Int J Med Sci 2023; 20(4):557-565. doi:10.7150/ijms.77367 This issue Cite

Research Paper

FAT10 Silencing Prevents Liver Fibrosis through Regulating SIRT1 Expression in Hepatic Stellate Cells

Weihong Zheng1, Fei Guan2, Guoxing Xu3, Yikai Yu4, Jun Xiao5, Xiaowei Huang6 Corresponding address

1. Department of General Surgery, Tongji Hospital, Tongji Medical College, Huazhong University of Science and Technology, Wuhan 430030, China
2. Department of Pathogen Biology, School of Basic Medicine, Tongji Medical College, Huazhong University of Science and Technology, Wuhan 430030, China
3. Department of Respiratory and Critical Care Medicine, The Central Hospital of Wuhan, Tongji Medical College, Huazhong University of Science and Technology, Wuhan 430010, China
4. Department of Rheumatology, Tongji Hospital, Tongji Medical College, Huazhong University of Science and Technology, Wuhan 430030, China
5. Department of Gastroenterology and Hepatology, Huangzhou District People's Hospital, Huanggang 438000, China
6. Department of Gastroenterology and Hepatology, Tongji Hospital, Tongji Medical College, Huazhong University of Science and Technology, Wuhan 430030, China

Zheng W, Guan F, Xu G, Yu Y, Xiao J, Huang X. FAT10 Silencing Prevents Liver Fibrosis through Regulating SIRT1 Expression in Hepatic Stellate Cells. Int J Med Sci 2023; 20(4):557-565. doi:10.7150/ijms.77367.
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Background and objectives: Hepatic stellate cell (HSC) activation is the cardinal factor due to the accumulation of extracellular matrix proteins during the development of liver fibrosis. The aim of the present study was to find new targets for developing drugs to treat liver fibrosis, by screening the key genes involved in the activation of hepatic stellate cells.

Methods: Differentially expressed genes were identified through TCGA database. RT-PCR, immunohistochemistry (IHC) assay, western blot, and ELISA were performed to evaluate the expression levels of FAT10 and fibrotic molecules. In vitro experiments were conducted to investigate the signaling pathways and biological functions of FAT10 in LX-2 cell lines.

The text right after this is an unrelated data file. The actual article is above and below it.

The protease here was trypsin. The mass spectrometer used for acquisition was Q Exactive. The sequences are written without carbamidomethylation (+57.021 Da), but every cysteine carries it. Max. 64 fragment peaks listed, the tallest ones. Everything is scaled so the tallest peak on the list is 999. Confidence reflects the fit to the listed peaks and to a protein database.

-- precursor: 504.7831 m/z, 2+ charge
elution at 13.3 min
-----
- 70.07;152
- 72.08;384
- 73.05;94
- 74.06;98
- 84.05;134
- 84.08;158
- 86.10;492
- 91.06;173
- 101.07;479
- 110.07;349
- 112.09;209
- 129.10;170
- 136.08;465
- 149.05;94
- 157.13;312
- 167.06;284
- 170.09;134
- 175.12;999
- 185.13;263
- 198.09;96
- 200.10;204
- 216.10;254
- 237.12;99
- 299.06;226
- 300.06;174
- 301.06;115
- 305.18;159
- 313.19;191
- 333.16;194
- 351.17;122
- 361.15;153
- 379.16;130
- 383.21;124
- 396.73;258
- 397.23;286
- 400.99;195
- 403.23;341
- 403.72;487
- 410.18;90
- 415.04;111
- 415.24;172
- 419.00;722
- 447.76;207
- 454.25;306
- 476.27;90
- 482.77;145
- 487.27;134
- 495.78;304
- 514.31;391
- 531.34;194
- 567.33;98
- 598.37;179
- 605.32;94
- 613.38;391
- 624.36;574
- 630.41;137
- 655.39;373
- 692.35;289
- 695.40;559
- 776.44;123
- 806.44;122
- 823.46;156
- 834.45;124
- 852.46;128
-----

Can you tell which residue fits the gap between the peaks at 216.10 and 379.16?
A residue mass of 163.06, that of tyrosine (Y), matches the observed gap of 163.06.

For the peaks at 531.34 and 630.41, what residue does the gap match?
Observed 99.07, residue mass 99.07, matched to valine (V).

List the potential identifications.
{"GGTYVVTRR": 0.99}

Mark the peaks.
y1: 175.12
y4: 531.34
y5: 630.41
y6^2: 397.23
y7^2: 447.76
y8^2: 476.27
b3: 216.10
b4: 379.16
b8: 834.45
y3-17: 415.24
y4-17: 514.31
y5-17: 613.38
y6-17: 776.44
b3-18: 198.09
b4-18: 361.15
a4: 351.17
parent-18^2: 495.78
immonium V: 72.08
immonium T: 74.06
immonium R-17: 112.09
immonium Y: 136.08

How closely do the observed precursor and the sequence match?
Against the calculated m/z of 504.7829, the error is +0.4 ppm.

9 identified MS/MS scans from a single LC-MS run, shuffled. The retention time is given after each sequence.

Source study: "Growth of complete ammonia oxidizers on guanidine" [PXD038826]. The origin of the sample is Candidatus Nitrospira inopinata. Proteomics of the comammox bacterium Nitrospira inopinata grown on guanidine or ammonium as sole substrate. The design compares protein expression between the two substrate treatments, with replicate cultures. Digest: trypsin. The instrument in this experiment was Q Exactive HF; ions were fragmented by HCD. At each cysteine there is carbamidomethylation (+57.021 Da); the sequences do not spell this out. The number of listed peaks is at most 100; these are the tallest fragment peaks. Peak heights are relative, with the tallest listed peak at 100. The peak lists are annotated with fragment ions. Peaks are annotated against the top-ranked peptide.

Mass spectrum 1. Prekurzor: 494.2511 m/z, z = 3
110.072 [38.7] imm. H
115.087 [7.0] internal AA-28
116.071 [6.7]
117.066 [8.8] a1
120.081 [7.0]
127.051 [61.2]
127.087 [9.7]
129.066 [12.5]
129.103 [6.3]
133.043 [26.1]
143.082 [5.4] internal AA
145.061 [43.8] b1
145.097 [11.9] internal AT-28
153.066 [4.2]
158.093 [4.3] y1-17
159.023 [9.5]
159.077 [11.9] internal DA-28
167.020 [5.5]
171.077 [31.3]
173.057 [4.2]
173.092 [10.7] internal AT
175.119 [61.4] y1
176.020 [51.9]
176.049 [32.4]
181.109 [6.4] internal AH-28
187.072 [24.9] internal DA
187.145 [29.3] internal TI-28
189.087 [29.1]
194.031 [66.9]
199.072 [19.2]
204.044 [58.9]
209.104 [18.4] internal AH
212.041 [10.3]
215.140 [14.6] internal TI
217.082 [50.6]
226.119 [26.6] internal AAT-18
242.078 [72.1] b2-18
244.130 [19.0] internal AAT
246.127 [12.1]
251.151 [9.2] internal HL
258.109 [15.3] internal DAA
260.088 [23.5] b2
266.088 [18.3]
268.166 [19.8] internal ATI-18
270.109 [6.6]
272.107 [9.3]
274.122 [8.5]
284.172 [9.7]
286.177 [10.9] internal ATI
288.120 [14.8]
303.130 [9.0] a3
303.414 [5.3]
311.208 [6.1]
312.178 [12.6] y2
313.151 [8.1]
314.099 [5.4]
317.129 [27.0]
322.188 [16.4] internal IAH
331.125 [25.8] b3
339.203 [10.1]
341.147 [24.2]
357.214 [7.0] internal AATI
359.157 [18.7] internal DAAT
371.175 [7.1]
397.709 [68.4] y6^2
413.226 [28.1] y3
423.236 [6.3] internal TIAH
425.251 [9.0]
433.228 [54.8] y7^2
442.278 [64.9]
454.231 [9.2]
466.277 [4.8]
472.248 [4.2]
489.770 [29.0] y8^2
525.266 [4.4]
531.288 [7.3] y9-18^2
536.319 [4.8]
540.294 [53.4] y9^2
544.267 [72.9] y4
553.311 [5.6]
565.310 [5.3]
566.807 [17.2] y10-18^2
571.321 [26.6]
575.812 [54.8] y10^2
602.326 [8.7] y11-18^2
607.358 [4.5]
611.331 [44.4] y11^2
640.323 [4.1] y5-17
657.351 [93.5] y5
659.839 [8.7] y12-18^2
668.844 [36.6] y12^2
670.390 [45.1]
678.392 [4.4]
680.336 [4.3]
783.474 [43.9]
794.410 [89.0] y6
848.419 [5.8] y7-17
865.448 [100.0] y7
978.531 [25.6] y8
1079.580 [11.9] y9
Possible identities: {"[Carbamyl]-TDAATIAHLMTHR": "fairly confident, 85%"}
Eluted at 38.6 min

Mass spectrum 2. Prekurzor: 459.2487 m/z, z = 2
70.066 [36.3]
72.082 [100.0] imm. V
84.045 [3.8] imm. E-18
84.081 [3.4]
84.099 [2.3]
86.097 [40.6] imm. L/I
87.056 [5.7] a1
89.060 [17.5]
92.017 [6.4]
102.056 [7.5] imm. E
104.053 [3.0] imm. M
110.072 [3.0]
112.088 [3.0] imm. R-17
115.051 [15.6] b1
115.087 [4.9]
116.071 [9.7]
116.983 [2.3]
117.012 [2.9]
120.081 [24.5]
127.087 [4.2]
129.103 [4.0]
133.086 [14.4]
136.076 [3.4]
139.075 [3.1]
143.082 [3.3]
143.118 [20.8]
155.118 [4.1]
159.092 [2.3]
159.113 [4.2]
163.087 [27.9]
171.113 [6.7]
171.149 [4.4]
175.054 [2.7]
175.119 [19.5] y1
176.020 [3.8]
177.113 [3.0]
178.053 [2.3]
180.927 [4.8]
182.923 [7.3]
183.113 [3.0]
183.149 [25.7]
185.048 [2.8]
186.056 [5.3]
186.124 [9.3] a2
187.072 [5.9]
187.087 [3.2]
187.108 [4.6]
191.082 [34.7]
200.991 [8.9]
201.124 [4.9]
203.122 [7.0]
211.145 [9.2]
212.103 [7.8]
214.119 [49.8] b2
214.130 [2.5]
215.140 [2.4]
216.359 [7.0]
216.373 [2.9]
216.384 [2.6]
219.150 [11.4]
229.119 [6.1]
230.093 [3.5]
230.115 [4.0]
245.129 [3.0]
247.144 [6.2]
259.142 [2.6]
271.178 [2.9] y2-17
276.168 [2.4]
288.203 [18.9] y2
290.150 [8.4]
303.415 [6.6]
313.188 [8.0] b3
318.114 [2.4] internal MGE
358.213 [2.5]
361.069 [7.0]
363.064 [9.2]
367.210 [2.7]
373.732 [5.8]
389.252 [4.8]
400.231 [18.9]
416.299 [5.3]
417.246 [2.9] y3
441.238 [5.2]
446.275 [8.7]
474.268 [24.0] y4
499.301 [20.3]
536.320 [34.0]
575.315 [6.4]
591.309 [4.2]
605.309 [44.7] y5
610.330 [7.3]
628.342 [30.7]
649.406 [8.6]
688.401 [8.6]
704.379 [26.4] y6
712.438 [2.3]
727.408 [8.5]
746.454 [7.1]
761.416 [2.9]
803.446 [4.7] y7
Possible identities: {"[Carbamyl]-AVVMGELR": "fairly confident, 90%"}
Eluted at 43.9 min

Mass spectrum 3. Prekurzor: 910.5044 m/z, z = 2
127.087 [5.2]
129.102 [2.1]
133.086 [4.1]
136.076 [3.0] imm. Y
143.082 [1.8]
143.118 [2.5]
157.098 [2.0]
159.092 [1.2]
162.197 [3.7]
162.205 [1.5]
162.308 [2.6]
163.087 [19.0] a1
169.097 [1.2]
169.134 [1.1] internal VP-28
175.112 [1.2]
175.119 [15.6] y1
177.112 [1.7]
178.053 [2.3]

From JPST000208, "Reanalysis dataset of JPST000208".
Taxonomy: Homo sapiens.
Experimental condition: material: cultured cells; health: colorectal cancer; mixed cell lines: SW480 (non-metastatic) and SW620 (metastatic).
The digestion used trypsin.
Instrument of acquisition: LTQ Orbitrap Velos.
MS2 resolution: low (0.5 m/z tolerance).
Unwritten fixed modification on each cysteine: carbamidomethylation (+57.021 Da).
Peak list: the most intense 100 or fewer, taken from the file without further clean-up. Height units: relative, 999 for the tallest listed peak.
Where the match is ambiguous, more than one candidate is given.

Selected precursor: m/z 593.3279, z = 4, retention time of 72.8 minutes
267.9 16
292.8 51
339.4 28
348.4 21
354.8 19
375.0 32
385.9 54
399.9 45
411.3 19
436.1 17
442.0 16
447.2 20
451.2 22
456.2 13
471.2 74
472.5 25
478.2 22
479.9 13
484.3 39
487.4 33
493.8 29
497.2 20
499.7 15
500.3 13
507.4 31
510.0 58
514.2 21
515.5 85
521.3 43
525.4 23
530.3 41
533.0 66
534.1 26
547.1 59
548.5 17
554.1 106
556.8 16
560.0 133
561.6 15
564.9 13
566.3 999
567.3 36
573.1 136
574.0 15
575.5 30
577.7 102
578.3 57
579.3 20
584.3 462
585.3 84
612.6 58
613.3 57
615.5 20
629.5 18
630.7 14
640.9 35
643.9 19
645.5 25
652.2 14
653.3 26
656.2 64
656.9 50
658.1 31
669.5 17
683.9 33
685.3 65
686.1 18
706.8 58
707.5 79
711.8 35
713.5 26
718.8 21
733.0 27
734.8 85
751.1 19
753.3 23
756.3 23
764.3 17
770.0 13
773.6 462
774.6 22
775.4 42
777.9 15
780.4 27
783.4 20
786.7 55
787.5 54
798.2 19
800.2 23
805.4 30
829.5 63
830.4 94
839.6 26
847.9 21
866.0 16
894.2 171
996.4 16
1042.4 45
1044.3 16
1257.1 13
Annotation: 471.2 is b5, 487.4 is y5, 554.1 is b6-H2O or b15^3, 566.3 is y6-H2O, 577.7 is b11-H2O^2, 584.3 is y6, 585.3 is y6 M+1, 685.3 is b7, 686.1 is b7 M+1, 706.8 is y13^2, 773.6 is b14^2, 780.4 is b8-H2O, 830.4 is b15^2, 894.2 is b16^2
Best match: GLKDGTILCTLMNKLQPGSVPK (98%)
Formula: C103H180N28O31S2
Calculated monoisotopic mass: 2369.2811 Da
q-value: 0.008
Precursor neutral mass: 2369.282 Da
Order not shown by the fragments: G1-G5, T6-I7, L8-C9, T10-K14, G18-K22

Results: In the present study, expression profiles obtained from the Gene Expression Omnibus (GEO) were used to explore the different genes expression between HSCs treated with or without carbon tetrachloride (CCl4). Human leukocyte antigen (HLA)-F adjacent transcript 10 (FAT10) was selected for further investigations. In animal model of carbon tetrachloride-induced liver fibrosis, the expression of FAT10 on activated HSCs is upregulated. In vitro, silencing FAT10 reduced TGF-β1-induced ECM activation and accumulation in LX-2 cells, and also suppressed the inflammatory response of LX-2 cells. Further Transwell results suggested that knockdown of FAT10 could inhibit TGF-β1-induced LX-2 cell migration and invasion. Mechanistically, FAT10 promotes its fibrotic activity through regulating sirtuin 1 (SIRT1), with a concomitant activation of ECM.

Conclusions: These findings indicated an unexpected role of FAT10 in liver fibrosis development, suggesting that silencing FAT10 might represent a new strategy for the treatment of fibrotic liver diseases.

Keywords: FAT10, hepatic stellate cells, SIRT1, liver fibrosis, inflammation


Liver fibrosis is a multiple process disease and the main pathological repair response to chronic injuries, characterized by the excessive deposition and abnormal distribution of extracellular matrix (ECM) and persistent inflammatory response [1-4]. The imbalance between the production and degradation of ECM led to the development of cirrhosis and liver failure, which resulted in a worldwide health problem [5-7]. A great number of evidences have shown that activation of hepatic stellate cells (HSCs), a minor cell population in normal liver, played a key role in hepatic fibrosis [8, 9]. However, no effective treatment has been approved to completely reverse liver fibrosis in clinical application [5, 10, 11]. Herein, it is urgent to explore an effective anti-hepatic fibrosis method.